Q. What do you think the impact will be of multinational entertainment companies (e.g. Amazon, Disney, Netflix) increasingly investing in video games and buying studios? My personal concern is that developers will be pushed to make games that fit into brands, rather than creating great standalone experiences, but I may be overly pessimistic.
The question wasn’t directed at me of course but I won’t let that keep me from commenting. There seems to a lots of angst over consolidation. It’s not irrational but it feels more based on prior experience in different fields and hard facts. 2021 brought a ton of investment in games, in all kinds of forms. But just take a look on just a month’s worth of releases on Steam.
With such immense volume (and that’s just one platform) games are being ignored, gamers will never come across many of them, the media couldn’t possibly cover enough of them etc. One could argue that maybe we need more games because why not. I tend to disagree but let’s say I agree with that. This doesn’t mean we’d know what to do with them right now so, at least, I’d posit it’s not the time for more games. But it is time for smaller developers to merge, be bought out, create something better, bring new ideas etc. And consolidation helps with that.
The part of specific flavour and branding is a strategic choice, not an outgrowth of consolidation. If it were, every big player would have ended up like Disney without even trying.
These are different issues all lumped together, mainly due to the zeitgeist’s growing distrust of big companies, I suspect. Justified or not, it’s not the answer to all questions and we should remind ourselves of that.
There’s a lot to go over in a rare treat from SlashFilm, which has the tendency to annoy me with how it usually handles many other topics, and it’s worth a read. But it’s not a simple matter. Just look at the list of headings that’s just so happens to be a list of the issues sound mixers and engineers tend to face.
I will highlight the following though:
One prong involves educating people about the importance of sound, from studio execs to the filmmakers themselves. “There’s a lot of people who don’t prioritize sound,” says Thomas Curley. “They know that they need to have it, but they don’t necessarily think about it in a very creative way and don’t really like to bother with it much.”
“Sound is still a mystery to a lot of people,” Karen Baker Landers asserts. “It’s intangible. With picture, you see it. You understand.” Ironically, that lack of understanding of how sound works trickles down to audiences literally not being able to understand what characters are saying on screen. Perhaps if the processes of capturing, creating, and shaping great sound were better understood throughout the industry, substantial steps to improving those processes could be implemented.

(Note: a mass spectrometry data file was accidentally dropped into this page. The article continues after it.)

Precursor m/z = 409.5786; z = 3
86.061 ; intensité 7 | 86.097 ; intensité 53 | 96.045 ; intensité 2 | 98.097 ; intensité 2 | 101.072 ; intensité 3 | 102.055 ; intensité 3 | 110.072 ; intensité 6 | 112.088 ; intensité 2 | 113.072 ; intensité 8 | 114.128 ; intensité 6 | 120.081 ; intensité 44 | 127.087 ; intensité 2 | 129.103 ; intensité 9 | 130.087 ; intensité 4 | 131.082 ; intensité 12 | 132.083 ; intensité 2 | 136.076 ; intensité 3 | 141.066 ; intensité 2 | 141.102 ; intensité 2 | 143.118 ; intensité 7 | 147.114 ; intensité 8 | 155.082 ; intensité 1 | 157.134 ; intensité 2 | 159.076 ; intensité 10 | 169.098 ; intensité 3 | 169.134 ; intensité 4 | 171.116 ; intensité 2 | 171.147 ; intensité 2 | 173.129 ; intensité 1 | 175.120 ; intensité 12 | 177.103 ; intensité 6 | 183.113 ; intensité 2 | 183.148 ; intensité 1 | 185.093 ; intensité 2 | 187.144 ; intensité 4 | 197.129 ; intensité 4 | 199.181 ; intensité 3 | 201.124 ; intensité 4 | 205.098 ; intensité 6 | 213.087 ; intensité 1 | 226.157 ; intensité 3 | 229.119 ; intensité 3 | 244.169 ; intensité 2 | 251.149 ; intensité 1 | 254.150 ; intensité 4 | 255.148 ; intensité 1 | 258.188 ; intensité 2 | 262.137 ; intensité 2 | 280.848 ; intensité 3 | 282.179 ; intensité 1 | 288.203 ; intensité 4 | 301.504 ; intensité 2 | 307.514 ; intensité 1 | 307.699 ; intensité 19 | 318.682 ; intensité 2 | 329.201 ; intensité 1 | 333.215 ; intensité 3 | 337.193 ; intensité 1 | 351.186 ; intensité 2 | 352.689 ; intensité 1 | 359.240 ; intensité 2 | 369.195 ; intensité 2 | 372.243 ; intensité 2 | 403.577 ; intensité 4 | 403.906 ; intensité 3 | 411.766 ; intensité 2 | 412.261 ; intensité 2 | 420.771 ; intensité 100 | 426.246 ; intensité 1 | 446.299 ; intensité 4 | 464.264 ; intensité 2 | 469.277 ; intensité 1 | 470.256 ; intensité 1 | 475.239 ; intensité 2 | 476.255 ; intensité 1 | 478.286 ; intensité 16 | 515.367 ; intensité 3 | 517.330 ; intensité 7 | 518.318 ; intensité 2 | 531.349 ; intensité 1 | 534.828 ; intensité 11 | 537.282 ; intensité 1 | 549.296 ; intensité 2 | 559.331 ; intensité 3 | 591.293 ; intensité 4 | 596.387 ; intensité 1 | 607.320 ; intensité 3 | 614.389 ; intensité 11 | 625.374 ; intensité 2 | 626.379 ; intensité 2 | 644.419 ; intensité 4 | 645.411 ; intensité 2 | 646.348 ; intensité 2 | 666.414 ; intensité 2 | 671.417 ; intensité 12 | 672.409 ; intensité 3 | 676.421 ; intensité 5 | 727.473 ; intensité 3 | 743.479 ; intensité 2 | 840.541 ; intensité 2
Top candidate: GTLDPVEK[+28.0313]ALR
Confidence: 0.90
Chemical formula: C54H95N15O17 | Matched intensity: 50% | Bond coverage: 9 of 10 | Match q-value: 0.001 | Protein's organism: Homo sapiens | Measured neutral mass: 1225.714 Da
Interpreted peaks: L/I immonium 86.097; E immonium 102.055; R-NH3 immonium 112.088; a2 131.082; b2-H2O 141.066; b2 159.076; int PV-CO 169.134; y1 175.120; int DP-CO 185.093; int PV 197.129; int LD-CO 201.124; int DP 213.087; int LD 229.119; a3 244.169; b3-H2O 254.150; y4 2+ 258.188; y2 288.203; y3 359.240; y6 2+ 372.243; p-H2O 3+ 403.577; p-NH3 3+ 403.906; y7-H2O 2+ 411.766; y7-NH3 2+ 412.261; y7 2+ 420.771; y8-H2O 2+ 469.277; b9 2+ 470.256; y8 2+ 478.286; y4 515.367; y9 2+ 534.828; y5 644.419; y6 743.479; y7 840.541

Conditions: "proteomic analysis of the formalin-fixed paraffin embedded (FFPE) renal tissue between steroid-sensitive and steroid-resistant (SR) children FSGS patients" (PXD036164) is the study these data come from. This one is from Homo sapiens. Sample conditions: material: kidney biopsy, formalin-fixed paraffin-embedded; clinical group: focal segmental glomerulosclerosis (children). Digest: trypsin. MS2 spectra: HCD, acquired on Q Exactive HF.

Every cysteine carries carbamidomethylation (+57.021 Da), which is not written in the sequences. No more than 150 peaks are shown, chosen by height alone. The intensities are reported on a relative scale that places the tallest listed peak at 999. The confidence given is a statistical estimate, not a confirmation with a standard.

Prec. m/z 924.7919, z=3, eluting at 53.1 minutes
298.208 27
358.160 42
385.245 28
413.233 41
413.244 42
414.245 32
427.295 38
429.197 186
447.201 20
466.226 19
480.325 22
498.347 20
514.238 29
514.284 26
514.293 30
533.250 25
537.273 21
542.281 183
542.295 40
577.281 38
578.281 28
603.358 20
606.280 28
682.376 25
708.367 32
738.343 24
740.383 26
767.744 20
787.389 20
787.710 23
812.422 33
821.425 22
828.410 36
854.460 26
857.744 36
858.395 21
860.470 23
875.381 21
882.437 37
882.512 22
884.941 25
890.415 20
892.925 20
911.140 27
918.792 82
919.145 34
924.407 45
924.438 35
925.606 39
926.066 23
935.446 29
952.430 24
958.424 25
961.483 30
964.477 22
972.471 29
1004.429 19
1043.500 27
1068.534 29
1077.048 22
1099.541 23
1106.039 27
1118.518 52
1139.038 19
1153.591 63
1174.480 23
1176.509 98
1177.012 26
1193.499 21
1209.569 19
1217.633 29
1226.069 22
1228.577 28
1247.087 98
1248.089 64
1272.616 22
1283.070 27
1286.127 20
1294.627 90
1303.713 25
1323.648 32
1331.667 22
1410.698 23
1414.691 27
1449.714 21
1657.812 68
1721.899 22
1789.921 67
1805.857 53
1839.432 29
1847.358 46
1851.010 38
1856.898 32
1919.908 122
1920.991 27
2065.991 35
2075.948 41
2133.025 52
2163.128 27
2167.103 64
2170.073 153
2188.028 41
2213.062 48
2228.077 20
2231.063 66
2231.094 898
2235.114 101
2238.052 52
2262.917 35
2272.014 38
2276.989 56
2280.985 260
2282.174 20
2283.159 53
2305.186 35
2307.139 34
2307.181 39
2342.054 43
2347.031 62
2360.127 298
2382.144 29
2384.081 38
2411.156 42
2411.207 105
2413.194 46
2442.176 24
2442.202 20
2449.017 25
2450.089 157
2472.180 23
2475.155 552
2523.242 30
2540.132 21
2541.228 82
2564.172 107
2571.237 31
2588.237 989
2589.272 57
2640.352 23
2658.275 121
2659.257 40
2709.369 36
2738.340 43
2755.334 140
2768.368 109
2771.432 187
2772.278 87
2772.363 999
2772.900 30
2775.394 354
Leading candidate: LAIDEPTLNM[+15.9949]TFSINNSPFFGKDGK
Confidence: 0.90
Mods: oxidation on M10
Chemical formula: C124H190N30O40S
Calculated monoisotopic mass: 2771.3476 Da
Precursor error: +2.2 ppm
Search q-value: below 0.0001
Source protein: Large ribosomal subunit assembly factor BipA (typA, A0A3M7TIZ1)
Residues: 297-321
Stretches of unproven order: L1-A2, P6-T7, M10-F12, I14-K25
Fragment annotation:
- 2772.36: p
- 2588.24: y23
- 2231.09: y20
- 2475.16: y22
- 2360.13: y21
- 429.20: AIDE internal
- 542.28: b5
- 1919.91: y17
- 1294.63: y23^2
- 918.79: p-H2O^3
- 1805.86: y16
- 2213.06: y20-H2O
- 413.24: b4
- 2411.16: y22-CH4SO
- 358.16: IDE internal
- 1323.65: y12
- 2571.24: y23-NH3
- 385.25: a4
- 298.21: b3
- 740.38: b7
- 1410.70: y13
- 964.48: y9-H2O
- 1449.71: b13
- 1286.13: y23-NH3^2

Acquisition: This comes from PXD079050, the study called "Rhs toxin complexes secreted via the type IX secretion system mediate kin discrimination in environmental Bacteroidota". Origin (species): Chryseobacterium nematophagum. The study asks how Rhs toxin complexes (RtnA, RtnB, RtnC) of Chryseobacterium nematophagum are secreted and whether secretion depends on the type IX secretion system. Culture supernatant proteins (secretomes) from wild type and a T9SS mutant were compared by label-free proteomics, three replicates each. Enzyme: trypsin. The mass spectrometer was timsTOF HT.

Judging by what I’ve always been hearing from the videogame space, that’s always an issue. And yet, 100+ after the invention of cinema and decades after the advent of games — or just a couple if we count the time during which sound fidelity turned good enough to worry about such things — and the message has yet to go wide enough. Even amongst those of the craft. It boggles the mind.
Need I say more?
HOTFIX 1.0.19: November 27, 2021
This edition of Nathan Brown’s Hit Points cracked me up. The whole piece is a satire of typical issues big open world AAA releases face at launch and how developers and publishers feign being shocked at the obvious, how many basic things end up broken and how ridiculously long it can take to actually fix them with more than just a few words and some promises. And yet, the market gobbles it all up, again and again. Hilarious, amazing, disconcerting. Read it.
Epic is working with developers and service providers to create a system that would allow users “to buy software in one place, knowing that they’d have it on all devices and all platforms.
Tim Sweeney is fighting gatekeepers everywhere by proposing a universal store for all platform that would be a de facto gatekeeper. Funny how logic works. Now, to be fair, software ownership portability is a laudable goal and there is precedent in the movie business, precedent that went beyond digital. Think of Movies Anywhere, Disney’s -Disney’s!- KeyChest etc., systems that managed to take into account physical disc ownership too.
But that’s a different goal than wishing for a universal store that —let’s face it— Tim Sweeney hopes it’s what Epic Games Store becomes. But then, we’ll only have gotten a new version of Steam.
Marital duties, renovating a flat or a 9-to-5 job. Anyone who has ever been a part of the gaming community can relate to life commitments getting in the way of gaming. This is why Opera GX has launched a Gamer Graveyard, an online service where gamers can create digital tombstones to roast their fellow gamers or just commemorate their avatars.
Another important addition to the Commission draft is that Parliament wants to force gatekeepers to allow exchanges between rival messenger services and social media. Then, for example, a user could send a message from WhatsApp to the competitor Signal — this opening should also stimulate competition.
When you dream of a modern replacement for SMS, try and build it instead of asking everyone else to retrofit everything else to make your unrelated dream come true. But, for all the stability it brings to the table, such are the follies of bureaucracy.